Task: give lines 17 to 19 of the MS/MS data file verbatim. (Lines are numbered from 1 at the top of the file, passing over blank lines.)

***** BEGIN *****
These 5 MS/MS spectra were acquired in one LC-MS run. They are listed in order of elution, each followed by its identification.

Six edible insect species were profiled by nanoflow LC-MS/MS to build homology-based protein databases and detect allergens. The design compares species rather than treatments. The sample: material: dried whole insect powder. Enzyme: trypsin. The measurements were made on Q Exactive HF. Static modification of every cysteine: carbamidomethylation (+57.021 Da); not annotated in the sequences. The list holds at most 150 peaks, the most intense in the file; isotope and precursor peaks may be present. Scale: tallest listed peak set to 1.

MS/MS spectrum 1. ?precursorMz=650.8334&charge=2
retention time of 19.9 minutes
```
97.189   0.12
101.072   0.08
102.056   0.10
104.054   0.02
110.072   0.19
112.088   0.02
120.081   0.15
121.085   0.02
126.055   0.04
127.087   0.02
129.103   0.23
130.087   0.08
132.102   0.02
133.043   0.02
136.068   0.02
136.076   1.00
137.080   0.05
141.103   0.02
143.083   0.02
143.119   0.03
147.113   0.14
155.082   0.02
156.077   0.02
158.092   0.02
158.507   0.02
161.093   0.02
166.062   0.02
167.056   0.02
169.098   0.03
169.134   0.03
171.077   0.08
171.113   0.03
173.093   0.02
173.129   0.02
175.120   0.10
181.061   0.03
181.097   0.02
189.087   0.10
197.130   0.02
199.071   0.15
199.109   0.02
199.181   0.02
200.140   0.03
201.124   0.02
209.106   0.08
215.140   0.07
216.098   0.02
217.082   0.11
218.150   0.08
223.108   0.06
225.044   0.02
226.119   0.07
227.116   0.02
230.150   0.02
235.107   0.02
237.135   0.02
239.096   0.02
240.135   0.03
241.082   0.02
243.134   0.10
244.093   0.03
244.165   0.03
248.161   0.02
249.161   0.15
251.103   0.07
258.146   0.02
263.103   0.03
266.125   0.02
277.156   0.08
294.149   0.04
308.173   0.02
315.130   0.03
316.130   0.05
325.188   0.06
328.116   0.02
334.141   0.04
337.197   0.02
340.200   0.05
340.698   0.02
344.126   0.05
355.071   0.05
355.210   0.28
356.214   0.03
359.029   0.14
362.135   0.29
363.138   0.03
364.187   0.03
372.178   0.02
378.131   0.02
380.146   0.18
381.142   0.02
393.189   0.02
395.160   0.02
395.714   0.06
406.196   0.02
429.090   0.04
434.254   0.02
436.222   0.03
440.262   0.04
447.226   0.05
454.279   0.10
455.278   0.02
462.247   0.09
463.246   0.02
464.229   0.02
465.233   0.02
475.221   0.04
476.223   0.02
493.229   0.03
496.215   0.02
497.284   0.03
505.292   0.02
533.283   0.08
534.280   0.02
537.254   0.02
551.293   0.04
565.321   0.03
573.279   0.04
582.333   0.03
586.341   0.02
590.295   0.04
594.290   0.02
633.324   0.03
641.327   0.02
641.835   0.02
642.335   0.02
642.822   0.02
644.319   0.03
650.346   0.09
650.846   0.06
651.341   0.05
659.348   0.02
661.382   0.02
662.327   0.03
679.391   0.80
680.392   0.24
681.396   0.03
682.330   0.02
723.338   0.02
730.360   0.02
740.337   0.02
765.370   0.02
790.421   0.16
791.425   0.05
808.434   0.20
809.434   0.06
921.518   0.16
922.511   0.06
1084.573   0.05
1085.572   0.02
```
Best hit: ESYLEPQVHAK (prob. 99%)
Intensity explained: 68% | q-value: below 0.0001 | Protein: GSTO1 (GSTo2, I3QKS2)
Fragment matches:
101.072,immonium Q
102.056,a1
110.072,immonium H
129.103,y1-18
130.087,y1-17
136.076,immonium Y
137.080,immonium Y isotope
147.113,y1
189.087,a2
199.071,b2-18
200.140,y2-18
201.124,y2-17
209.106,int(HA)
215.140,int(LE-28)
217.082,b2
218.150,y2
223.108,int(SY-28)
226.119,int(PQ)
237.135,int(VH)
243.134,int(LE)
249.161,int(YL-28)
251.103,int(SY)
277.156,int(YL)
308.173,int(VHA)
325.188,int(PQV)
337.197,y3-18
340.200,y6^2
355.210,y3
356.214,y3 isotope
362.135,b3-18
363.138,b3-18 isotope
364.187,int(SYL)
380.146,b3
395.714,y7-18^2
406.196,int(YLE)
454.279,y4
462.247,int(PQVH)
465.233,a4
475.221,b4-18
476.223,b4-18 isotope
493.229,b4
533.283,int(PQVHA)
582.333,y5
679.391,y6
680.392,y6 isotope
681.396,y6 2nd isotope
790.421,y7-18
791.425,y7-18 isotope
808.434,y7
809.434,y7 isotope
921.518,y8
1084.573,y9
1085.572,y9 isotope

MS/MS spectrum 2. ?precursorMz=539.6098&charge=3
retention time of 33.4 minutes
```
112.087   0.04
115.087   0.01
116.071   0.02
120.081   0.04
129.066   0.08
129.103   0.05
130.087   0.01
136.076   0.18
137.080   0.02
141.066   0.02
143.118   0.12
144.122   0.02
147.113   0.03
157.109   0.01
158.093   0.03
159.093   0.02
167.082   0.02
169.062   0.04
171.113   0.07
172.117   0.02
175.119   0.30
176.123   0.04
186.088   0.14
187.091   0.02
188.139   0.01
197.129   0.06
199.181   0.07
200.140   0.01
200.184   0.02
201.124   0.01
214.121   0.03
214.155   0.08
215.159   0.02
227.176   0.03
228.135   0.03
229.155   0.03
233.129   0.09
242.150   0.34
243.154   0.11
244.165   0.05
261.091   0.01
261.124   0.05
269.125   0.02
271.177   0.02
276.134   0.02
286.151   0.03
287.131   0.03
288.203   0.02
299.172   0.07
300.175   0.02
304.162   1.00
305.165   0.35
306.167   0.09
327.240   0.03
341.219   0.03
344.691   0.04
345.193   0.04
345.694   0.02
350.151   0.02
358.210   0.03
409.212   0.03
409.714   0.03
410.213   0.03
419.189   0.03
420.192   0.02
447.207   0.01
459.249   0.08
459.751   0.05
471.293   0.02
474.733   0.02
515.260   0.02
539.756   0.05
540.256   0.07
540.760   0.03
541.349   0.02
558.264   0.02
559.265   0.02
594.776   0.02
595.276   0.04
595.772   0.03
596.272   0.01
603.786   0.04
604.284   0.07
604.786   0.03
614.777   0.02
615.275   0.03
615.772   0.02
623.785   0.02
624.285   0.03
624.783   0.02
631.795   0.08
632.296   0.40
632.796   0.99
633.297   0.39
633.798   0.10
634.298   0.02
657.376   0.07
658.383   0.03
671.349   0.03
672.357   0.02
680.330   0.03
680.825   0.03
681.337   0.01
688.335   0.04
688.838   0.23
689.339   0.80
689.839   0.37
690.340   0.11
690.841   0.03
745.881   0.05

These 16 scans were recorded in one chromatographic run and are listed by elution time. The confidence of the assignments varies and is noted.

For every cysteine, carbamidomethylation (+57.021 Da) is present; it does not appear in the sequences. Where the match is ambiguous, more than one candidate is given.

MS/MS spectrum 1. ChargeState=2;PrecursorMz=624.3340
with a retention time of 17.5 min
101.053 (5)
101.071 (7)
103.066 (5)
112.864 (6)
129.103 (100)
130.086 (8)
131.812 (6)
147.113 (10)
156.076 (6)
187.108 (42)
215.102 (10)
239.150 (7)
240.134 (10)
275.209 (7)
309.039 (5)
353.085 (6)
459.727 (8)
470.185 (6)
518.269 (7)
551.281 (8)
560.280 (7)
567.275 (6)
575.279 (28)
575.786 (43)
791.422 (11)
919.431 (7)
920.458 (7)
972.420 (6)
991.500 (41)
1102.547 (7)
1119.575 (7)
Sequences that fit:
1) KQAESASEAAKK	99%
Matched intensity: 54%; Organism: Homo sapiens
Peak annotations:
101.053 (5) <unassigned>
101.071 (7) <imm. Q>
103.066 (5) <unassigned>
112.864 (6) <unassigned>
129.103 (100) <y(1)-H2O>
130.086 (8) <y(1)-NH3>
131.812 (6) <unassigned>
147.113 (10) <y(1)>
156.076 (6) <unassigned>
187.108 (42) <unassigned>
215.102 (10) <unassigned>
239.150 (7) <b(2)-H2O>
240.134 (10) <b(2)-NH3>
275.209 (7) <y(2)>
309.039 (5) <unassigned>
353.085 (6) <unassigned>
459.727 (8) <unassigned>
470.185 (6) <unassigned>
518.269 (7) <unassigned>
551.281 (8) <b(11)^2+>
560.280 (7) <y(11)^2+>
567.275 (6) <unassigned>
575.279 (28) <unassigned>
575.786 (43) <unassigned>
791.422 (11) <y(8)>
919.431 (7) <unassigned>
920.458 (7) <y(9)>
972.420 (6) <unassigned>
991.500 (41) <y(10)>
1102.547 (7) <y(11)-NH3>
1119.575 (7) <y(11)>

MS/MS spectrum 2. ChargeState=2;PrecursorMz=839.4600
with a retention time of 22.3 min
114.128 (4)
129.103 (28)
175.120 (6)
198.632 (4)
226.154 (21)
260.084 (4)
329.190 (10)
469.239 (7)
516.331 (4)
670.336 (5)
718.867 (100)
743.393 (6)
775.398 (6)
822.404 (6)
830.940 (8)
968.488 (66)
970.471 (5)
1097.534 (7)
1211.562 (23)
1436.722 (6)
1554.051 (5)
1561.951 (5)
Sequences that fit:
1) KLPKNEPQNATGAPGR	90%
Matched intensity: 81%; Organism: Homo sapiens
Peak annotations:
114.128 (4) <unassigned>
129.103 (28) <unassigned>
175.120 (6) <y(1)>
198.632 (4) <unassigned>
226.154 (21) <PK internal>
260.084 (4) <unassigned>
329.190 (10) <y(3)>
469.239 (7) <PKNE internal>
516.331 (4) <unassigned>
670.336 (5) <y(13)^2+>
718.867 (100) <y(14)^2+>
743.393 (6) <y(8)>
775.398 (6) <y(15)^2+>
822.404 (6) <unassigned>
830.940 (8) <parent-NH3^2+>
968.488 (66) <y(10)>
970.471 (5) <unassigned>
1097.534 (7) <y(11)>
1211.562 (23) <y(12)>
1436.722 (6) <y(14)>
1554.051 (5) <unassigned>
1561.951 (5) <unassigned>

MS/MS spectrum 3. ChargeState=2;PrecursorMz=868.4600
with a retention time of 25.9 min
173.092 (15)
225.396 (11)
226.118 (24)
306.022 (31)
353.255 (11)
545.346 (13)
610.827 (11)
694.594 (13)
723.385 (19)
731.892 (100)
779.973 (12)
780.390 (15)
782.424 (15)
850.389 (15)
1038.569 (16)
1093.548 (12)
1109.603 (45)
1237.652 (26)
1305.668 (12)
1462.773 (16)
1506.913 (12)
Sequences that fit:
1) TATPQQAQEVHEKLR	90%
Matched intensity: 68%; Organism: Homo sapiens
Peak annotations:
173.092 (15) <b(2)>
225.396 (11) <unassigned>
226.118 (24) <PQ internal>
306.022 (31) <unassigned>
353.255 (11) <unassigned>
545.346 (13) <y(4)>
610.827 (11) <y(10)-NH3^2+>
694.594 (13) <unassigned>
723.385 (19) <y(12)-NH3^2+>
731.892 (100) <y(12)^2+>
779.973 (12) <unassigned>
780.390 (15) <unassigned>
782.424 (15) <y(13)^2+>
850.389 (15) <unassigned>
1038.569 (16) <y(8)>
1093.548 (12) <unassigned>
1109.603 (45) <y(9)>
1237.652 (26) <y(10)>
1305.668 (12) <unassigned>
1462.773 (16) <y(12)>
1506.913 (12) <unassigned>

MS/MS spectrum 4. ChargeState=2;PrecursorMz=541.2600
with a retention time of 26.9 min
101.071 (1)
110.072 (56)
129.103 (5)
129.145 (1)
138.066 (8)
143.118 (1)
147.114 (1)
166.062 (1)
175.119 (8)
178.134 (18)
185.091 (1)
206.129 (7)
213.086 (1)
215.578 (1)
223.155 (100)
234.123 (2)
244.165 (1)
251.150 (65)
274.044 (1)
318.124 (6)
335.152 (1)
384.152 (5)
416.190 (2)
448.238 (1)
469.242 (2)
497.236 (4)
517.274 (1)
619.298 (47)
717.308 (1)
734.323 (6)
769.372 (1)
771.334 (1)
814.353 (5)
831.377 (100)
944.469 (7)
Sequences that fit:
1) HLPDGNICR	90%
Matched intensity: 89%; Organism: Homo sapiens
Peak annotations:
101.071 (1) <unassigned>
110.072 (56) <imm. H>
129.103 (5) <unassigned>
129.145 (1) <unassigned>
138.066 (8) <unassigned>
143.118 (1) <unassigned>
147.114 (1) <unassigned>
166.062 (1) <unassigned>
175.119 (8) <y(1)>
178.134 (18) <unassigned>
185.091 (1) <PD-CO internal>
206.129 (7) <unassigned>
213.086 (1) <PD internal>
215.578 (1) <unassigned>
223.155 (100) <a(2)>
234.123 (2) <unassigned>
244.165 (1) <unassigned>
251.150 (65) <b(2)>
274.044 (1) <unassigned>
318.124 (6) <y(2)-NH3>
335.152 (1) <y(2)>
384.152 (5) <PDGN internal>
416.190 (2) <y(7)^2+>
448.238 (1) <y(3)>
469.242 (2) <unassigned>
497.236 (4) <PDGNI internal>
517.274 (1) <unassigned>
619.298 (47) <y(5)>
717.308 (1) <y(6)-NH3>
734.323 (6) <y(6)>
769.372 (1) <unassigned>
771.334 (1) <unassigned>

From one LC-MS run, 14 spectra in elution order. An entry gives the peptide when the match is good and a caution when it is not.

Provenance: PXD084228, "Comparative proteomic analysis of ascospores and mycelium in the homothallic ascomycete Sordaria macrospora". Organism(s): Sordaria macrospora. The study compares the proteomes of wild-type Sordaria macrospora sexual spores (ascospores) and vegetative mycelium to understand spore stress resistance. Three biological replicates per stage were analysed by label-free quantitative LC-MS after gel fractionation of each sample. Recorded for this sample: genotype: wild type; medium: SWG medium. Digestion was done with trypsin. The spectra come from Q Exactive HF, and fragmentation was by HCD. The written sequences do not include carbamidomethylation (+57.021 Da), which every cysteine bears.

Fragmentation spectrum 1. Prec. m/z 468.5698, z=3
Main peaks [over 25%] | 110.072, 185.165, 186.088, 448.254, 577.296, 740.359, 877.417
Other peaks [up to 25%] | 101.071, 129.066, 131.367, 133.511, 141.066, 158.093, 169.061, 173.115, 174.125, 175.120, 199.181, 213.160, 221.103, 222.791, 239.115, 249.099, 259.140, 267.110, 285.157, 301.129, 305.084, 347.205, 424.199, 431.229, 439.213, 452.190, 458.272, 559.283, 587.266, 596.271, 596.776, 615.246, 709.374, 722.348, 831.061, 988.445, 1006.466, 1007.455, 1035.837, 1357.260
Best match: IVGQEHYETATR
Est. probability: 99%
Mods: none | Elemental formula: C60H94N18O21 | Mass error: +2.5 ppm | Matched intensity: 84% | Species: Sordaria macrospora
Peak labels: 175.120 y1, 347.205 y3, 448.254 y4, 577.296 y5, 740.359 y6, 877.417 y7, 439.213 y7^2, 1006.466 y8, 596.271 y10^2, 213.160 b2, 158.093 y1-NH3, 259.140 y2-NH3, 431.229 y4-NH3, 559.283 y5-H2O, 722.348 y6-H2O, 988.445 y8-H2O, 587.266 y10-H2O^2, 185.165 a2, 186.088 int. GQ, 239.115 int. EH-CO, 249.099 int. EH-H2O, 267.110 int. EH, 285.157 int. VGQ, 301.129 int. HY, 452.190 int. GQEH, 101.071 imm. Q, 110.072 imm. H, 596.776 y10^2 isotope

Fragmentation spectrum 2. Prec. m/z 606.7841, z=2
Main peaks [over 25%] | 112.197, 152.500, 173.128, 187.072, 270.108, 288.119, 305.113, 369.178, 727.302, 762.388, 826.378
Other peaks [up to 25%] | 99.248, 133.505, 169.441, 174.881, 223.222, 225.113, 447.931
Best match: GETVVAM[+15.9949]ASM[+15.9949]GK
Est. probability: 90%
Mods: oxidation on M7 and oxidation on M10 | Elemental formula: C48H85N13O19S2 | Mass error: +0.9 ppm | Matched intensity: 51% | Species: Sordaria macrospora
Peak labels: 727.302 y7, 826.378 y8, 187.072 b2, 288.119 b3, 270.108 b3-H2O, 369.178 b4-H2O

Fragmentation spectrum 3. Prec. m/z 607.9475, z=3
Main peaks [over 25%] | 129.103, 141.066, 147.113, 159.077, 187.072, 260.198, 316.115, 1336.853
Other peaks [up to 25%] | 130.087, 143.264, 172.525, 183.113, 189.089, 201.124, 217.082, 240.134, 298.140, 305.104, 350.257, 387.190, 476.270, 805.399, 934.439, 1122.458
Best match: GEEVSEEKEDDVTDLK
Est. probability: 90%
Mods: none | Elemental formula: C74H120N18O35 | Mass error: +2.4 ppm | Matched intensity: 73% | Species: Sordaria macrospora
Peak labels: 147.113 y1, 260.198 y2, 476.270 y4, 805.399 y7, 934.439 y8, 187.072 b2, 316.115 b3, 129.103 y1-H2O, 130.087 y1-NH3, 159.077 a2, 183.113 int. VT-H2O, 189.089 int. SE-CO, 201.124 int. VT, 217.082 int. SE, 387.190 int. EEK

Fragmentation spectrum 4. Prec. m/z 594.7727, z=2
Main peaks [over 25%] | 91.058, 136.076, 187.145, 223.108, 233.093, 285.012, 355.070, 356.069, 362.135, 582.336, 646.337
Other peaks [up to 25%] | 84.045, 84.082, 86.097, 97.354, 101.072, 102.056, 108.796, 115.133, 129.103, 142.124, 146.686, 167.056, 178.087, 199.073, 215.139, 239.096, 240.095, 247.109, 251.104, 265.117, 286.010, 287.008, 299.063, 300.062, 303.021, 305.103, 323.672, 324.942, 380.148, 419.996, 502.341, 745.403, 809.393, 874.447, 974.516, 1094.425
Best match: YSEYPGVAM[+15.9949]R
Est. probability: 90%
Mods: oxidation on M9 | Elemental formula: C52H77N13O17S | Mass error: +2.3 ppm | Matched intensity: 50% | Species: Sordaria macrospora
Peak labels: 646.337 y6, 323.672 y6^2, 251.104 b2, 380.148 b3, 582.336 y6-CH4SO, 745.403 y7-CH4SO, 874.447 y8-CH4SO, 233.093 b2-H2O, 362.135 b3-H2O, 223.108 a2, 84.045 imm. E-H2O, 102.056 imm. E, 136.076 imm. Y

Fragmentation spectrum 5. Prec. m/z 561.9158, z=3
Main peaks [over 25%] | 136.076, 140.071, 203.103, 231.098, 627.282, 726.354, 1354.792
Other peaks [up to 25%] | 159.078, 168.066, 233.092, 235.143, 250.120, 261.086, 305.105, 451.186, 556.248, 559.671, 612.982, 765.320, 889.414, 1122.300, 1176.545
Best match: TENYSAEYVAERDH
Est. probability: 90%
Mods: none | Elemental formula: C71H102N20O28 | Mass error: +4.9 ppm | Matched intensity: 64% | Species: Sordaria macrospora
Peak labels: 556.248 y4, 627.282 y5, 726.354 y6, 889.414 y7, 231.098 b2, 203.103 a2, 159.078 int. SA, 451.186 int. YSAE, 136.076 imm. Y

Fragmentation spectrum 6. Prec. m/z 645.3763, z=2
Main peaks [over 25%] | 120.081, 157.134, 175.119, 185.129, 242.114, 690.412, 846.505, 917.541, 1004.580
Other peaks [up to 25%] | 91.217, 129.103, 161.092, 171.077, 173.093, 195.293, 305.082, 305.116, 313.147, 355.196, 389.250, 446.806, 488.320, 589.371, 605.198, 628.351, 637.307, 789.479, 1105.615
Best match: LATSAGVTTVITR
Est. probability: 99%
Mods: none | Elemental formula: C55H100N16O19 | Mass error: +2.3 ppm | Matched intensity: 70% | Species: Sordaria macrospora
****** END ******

130.087   0.08
132.102   0.02
133.043   0.02